This is not the case with the three poets I mention below. They combine style with substance. They are perhaps not as famous as our ‘national’ poet, the arch-Romantic Mihai Eminescu, but they are my favourites. I’ve had to limit myself, however, to those that you can find (albeit with some difficulty) in English translation. I hope you will get a chance to discover at least one or two of them!

The Poets

Lucian Blaga – Complete Works

My favourite Romanian poet (and certainly in my Top 10 worldwide), Lucian Blaga was a philosopher, writer, diplomat and translator, best known for the poetry he published between the two world wars. When the Communists came to power after WW2, he lost his position as a university professor because he refused to pledge allegiance to the new government. His philosophy was also considered too idealistic and suspect, so he was sidelined and not allowed to publish anything other than translated works. He was nominated for the Nobel Prize for Literature in the mid 1950s but the Romanian state protested against it. Luckily, by the 1980s when I went to school, he was once more studied in school, although we avoided discussing his philosophy. His poetry is best described as lyrical, highly spiritual, searching for the transcendence of self. He has a nostalgia for village life, for folklore, nature and the past, a Jungian yearning towards something greater than one’s conscious self. The language is musical and sensuous. This is an old volume of his all his poetical work, translated by Brenda Walker. And you can get a brief taster of my favourite poem as a teen, translated on my blog here.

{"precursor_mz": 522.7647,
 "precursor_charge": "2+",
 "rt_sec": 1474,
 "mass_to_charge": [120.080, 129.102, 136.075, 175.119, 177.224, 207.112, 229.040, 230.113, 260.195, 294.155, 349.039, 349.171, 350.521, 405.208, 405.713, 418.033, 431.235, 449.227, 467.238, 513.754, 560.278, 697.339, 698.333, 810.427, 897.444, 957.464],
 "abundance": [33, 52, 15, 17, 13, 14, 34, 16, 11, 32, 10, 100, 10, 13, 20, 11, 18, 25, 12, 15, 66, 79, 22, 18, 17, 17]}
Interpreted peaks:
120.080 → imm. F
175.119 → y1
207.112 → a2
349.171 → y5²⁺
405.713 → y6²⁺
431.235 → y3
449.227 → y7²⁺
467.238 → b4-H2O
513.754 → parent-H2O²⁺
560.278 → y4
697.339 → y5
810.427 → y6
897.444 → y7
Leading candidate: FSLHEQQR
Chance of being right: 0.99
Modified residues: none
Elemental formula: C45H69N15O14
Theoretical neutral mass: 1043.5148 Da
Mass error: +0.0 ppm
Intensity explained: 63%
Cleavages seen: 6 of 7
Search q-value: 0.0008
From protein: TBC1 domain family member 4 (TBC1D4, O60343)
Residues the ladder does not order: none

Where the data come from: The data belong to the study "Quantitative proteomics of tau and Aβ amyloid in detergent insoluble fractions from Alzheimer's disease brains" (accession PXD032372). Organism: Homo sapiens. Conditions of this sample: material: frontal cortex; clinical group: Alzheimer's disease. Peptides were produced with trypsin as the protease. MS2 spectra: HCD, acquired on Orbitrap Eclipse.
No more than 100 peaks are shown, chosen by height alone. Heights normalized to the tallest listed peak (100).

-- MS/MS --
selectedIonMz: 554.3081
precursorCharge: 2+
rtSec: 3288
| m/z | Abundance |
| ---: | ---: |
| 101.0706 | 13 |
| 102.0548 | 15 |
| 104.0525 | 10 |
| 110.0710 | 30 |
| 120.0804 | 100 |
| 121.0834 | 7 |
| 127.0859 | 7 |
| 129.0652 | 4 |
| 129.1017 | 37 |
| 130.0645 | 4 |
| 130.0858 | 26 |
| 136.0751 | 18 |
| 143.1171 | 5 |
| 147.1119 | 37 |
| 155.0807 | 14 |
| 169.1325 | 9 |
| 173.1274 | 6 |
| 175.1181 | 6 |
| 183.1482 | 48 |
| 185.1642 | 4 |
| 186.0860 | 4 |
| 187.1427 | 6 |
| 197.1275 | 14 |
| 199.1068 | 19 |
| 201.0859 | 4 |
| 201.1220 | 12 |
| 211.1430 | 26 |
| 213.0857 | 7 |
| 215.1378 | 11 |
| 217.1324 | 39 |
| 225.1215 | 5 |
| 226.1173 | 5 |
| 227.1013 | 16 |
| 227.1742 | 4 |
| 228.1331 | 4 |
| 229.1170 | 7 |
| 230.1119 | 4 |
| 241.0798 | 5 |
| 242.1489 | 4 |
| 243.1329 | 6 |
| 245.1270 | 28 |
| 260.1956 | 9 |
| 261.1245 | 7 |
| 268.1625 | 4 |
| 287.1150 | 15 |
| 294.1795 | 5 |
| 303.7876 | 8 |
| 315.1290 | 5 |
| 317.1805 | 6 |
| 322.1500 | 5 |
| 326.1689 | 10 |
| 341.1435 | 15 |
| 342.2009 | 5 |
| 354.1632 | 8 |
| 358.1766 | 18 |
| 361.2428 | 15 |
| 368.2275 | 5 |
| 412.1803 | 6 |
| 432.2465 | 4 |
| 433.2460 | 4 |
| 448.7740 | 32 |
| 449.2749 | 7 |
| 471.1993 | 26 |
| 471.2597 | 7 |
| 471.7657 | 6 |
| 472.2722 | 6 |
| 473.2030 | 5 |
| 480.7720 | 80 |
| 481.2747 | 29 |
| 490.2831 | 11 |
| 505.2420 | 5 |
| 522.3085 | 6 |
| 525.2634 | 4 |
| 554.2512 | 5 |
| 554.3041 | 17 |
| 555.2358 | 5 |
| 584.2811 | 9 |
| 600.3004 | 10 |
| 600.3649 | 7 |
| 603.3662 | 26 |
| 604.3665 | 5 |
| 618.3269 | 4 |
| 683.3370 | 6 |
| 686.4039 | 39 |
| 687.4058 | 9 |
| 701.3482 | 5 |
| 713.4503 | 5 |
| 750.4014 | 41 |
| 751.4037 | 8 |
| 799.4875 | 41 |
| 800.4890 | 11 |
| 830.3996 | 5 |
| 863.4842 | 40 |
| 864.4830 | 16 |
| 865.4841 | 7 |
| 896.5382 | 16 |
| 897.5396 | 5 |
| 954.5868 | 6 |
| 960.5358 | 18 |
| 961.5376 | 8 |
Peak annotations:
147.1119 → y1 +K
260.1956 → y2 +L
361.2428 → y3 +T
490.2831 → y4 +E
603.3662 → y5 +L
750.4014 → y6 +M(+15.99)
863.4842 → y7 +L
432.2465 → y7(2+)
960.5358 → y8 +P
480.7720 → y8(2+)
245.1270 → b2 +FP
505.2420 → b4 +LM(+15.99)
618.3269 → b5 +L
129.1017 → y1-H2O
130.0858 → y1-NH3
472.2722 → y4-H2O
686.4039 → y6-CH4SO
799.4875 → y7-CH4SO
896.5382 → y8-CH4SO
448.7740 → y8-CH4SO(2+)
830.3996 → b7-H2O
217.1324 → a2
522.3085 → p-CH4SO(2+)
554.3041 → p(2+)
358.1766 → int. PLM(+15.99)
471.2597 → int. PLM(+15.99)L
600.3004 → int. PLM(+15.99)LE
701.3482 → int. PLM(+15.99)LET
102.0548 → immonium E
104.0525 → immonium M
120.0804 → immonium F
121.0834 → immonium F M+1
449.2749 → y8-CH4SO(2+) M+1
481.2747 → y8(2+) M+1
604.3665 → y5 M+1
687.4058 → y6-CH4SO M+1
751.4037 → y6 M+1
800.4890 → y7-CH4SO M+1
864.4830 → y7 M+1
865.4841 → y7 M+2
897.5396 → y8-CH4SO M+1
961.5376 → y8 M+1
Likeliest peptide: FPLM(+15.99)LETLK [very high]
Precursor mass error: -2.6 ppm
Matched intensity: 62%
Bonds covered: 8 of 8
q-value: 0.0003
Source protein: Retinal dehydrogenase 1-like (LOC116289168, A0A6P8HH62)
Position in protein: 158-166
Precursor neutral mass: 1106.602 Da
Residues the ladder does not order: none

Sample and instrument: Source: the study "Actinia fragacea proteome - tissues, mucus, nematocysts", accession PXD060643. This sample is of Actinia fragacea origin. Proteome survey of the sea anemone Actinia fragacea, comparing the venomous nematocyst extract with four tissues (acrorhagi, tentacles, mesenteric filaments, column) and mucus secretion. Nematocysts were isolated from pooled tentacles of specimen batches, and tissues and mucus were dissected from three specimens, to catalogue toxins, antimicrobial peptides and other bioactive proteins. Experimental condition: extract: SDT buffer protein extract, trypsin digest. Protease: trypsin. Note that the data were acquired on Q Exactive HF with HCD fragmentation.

George Bacovia – the grey poet

Bacovia is more of an acquired taste. Back in school, most of my classmates hated him, his gloomy depression, his seemingly endless rain-soaked landscapes. The one poem they could relate to was ‘Liceu’:

High school, graveyard of my youth,

Pedantic teachers,
Hardcore exams,
You still make shiver…